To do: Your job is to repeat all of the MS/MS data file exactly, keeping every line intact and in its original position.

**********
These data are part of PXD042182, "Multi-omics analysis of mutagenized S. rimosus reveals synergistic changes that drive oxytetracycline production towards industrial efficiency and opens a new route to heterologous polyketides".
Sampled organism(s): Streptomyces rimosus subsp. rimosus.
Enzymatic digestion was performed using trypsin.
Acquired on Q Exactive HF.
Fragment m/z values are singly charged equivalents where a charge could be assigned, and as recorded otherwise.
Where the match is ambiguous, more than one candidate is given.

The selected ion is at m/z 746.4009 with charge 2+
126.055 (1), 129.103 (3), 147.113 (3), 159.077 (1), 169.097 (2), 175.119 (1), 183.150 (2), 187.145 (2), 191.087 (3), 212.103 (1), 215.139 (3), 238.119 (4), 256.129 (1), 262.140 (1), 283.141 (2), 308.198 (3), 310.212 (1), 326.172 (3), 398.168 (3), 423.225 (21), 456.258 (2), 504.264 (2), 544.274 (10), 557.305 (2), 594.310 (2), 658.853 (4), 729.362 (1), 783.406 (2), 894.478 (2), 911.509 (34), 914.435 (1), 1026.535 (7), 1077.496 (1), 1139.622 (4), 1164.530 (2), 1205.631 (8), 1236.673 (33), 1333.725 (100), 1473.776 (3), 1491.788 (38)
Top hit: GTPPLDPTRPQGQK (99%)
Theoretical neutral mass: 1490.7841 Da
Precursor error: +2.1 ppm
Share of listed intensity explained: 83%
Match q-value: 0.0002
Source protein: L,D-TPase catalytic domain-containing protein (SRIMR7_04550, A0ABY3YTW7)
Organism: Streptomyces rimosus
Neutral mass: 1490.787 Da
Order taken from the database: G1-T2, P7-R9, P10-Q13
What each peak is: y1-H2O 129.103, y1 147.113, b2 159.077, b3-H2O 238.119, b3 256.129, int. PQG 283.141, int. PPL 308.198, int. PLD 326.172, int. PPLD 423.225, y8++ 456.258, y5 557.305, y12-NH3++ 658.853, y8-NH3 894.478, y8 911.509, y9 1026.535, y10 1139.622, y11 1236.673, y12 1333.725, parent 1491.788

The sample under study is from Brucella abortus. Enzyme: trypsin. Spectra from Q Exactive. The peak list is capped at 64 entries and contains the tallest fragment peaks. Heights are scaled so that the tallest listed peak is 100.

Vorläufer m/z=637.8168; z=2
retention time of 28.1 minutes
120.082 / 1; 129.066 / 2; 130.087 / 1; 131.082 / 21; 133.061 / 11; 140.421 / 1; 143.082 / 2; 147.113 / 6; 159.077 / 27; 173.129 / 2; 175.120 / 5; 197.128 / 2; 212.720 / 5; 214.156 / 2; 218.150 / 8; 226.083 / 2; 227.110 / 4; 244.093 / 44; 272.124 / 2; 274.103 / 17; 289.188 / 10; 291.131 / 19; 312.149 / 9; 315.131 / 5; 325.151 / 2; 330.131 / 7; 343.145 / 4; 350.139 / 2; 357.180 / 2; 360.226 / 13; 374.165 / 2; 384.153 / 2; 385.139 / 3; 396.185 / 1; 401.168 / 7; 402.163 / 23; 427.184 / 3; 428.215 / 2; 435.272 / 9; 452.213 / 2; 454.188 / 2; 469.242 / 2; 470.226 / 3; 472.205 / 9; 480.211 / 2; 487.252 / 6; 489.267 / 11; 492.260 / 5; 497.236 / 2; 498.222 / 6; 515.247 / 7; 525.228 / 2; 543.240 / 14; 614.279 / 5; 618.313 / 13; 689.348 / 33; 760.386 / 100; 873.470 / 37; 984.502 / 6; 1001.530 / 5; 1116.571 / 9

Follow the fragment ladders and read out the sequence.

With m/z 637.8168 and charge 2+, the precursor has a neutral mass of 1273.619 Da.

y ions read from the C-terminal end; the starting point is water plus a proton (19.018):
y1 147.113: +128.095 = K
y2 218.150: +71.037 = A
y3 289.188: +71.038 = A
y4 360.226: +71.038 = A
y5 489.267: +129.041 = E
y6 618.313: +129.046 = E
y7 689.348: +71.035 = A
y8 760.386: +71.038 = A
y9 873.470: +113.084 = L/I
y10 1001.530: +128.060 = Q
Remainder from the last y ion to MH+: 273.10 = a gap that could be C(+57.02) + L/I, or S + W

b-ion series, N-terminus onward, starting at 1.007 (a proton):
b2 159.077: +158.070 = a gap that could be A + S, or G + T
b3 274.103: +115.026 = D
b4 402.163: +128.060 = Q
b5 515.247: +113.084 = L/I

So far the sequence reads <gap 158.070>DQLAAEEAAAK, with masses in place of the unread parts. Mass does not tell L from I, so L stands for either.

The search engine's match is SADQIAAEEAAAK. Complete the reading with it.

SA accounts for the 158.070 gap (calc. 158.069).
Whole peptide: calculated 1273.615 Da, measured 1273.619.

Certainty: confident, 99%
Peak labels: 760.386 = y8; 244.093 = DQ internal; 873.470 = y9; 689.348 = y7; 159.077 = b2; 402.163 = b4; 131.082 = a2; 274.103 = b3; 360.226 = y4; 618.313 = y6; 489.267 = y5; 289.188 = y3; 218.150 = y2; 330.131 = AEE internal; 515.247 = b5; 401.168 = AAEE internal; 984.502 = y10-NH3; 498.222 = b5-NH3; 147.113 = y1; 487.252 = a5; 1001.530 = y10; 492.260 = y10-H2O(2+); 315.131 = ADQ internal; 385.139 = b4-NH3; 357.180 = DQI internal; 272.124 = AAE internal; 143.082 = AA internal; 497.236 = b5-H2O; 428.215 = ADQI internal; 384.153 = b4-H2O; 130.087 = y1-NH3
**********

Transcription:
These data are part of PXD042182, "Multi-omics analysis of mutagenized S. rimosus reveals synergistic changes that drive oxytetracycline production towards industrial efficiency and opens a new route to heterologous polyketides".
Sampled organism(s): Streptomyces rimosus subsp. rimosus.
Enzymatic digestion was performed using trypsin.
Acquired on Q Exactive HF.
Fragment m/z values are singly charged equivalents where a charge could be assigned, and as recorded otherwise.
Where the match is ambiguous, more than one candidate is given.

The selected ion is at m/z 746.4009 with charge 2+
126.055 (1), 129.103 (3), 147.113 (3), 159.077 (1), 169.097 (2), 175.119 (1), 183.150 (2), 187.145 (2), 191.087 (3), 212.103 (1), 215.139 (3), 238.119 (4), 256.129 (1), 262.140 (1), 283.141 (2), 308.198 (3), 310.212 (1), 326.172 (3), 398.168 (3), 423.225 (21), 456.258 (2), 504.264 (2), 544.274 (10), 557.305 (2), 594.310 (2), 658.853 (4), 729.362 (1), 783.406 (2), 894.478 (2), 911.509 (34), 914.435 (1), 1026.535 (7), 1077.496 (1), 1139.622 (4), 1164.530 (2), 1205.631 (8), 1236.673 (33), 1333.725 (100), 1473.776 (3), 1491.788 (38)
Top hit: GTPPLDPTRPQGQK (99%)
Theoretical neutral mass: 1490.7841 Da
Precursor error: +2.1 ppm
Share of listed intensity explained: 83%
Match q-value: 0.0002
Source protein: L,D-TPase catalytic domain-containing protein (SRIMR7_04550, A0ABY3YTW7)
Organism: Streptomyces rimosus
Neutral mass: 1490.787 Da
Order taken from the database: G1-T2, P7-R9, P10-Q13
What each peak is: y1-H2O 129.103, y1 147.113, b2 159.077, b3-H2O 238.119, b3 256.129, int. PQG 283.141, int. PPL 308.198, int. PLD 326.172, int. PPLD 423.225, y8++ 456.258, y5 557.305, y12-NH3++ 658.853, y8-NH3 894.478, y8 911.509, y9 1026.535, y10 1139.622, y11 1236.673, y12 1333.725, parent 1491.788

The sample under study is from Brucella abortus. Enzyme: trypsin. Spectra from Q Exactive. The peak list is capped at 64 entries and contains the tallest fragment peaks. Heights are scaled so that the tallest listed peak is 100.

Vorläufer m/z=637.8168; z=2
retention time of 28.1 minutes
120.082 / 1; 129.066 / 2; 130.087 / 1; 131.082 / 21; 133.061 / 11; 140.421 / 1; 143.082 / 2; 147.113 / 6; 159.077 / 27; 173.129 / 2; 175.120 / 5; 197.128 / 2; 212.720 / 5; 214.156 / 2; 218.150 / 8; 226.083 / 2; 227.110 / 4; 244.093 / 44; 272.124 / 2; 274.103 / 17; 289.188 / 10; 291.131 / 19; 312.149 / 9; 315.131 / 5; 325.151 / 2; 330.131 / 7; 343.145 / 4; 350.139 / 2; 357.180 / 2; 360.226 / 13; 374.165 / 2; 384.153 / 2; 385.139 / 3; 396.185 / 1; 401.168 / 7; 402.163 / 23; 427.184 / 3; 428.215 / 2; 435.272 / 9; 452.213 / 2; 454.188 / 2; 469.242 / 2; 470.226 / 3; 472.205 / 9; 480.211 / 2; 487.252 / 6; 489.267 / 11; 492.260 / 5; 497.236 / 2; 498.222 / 6; 515.247 / 7; 525.228 / 2; 543.240 / 14; 614.279 / 5; 618.313 / 13; 689.348 / 33; 760.386 / 100; 873.470 / 37; 984.502 / 6; 1001.530 / 5; 1116.571 / 9

Follow the fragment ladders and read out the sequence.

With m/z 637.8168 and charge 2+, the precursor has a neutral mass of 1273.619 Da.

y ions read from the C-terminal end; the starting point is water plus a proton (19.018):
y1 147.113: +128.095 = K
y2 218.150: +71.037 = A
y3 289.188: +71.038 = A
y4 360.226: +71.038 = A
y5 489.267: +129.041 = E
y6 618.313: +129.046 = E
y7 689.348: +71.035 = A
y8 760.386: +71.038 = A
y9 873.470: +113.084 = L/I
y10 1001.530: +128.060 = Q
Remainder from the last y ion to MH+: 273.10 = a gap that could be C(+57.02) + L/I, or S + W

b-ion series, N-terminus onward, starting at 1.007 (a proton):
b2 159.077: +158.070 = a gap that could be A + S, or G + T
b3 274.103: +115.026 = D
b4 402.163: +128.060 = Q
b5 515.247: +113.084 = L/I

So far the sequence reads <gap 158.070>DQLAAEEAAAK, with masses in place of the unread parts. Mass does not tell L from I, so L stands for either.

The search engine's match is SADQIAAEEAAAK. Complete the reading with it.

SA accounts for the 158.070 gap (calc. 158.069).
Whole peptide: calculated 1273.615 Da, measured 1273.619.

Certainty: confident, 99%
Peak labels: 760.386 = y8; 244.093 = DQ internal; 873.470 = y9; 689.348 = y7; 159.077 = b2; 402.163 = b4; 131.082 = a2; 274.103 = b3; 360.226 = y4; 618.313 = y6; 489.267 = y5; 289.188 = y3; 218.150 = y2; 330.131 = AEE internal; 515.247 = b5; 401.168 = AAEE internal; 984.502 = y10-NH3; 498.222 = b5-NH3; 147.113 = y1; 487.252 = a5; 1001.530 = y10; 492.260 = y10-H2O(2+); 315.131 = ADQ internal; 385.139 = b4-NH3; 357.180 = DQI internal; 272.124 = AAE internal; 143.082 = AA internal; 497.236 = b5-H2O; 428.215 = ADQI internal; 384.153 = b4-H2O; 130.087 = y1-NH3